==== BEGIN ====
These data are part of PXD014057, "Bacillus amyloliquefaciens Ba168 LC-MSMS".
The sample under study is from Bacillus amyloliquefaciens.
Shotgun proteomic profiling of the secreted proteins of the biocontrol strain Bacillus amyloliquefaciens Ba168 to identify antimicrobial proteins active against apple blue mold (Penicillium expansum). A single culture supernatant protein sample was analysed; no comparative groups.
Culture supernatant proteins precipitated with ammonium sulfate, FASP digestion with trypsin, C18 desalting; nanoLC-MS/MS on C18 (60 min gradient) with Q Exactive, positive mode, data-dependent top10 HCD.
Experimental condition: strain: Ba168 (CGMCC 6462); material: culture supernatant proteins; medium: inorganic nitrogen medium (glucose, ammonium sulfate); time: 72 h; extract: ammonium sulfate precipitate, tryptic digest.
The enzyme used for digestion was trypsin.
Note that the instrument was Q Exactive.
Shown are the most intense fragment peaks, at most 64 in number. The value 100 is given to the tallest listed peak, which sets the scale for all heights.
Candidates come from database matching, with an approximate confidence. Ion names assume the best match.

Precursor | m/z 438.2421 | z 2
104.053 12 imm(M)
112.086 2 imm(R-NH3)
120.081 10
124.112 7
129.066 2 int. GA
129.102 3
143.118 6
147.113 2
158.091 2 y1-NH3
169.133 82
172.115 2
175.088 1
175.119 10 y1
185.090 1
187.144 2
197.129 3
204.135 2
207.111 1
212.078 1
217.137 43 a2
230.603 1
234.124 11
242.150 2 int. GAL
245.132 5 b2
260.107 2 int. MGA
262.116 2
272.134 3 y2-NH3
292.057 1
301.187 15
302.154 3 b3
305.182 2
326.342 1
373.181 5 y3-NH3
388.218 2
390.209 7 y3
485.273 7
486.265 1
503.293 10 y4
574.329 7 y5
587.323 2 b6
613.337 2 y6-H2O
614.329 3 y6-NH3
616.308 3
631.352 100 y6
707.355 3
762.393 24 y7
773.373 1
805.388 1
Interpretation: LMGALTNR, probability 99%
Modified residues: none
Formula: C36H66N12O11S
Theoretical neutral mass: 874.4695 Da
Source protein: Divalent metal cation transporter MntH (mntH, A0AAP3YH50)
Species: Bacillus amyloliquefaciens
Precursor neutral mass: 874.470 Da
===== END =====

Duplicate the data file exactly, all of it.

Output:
These data are part of PXD014057, "Bacillus amyloliquefaciens Ba168 LC-MSMS".
The sample under study is from Bacillus amyloliquefaciens.
Shotgun proteomic profiling of the secreted proteins of the biocontrol strain Bacillus amyloliquefaciens Ba168 to identify antimicrobial proteins active against apple blue mold (Penicillium expansum). A single culture supernatant protein sample was analysed; no comparative groups.
Culture supernatant proteins precipitated with ammonium sulfate, FASP digestion with trypsin, C18 desalting; nanoLC-MS/MS on C18 (60 min gradient) with Q Exactive, positive mode, data-dependent top10 HCD.
Experimental condition: strain: Ba168 (CGMCC 6462); material: culture supernatant proteins; medium: inorganic nitrogen medium (glucose, ammonium sulfate); time: 72 h; extract: ammonium sulfate precipitate, tryptic digest.
The enzyme used for digestion was trypsin.
Note that the instrument was Q Exactive.
Shown are the most intense fragment peaks, at most 64 in number. The value 100 is given to the tallest listed peak, which sets the scale for all heights.
Candidates come from database matching, with an approximate confidence. Ion names assume the best match.

Precursor | m/z 438.2421 | z 2
104.053 12 imm(M)
112.086 2 imm(R-NH3)
120.081 10
124.112 7
129.066 2 int. GA
129.102 3
143.118 6
147.113 2
158.091 2 y1-NH3
169.133 82
172.115 2
175.088 1
175.119 10 y1
185.090 1
187.144 2
197.129 3
204.135 2
207.111 1
212.078 1
217.137 43 a2
230.603 1
234.124 11
242.150 2 int. GAL
245.132 5 b2
260.107 2 int. MGA
262.116 2
272.134 3 y2-NH3
292.057 1
301.187 15
302.154 3 b3
305.182 2
326.342 1
373.181 5 y3-NH3
388.218 2
390.209 7 y3
485.273 7
486.265 1
503.293 10 y4
574.329 7 y5
587.323 2 b6
613.337 2 y6-H2O
614.329 3 y6-NH3
616.308 3
631.352 100 y6
707.355 3
762.393 24 y7
773.373 1
805.388 1
Interpretation: LMGALTNR, probability 99%
Modified residues: none
Formula: C36H66N12O11S
Theoretical neutral mass: 874.4695 Da
Source protein: Divalent metal cation transporter MntH (mntH, A0AAP3YH50)
Species: Bacillus amyloliquefaciens
Precursor neutral mass: 874.470 Da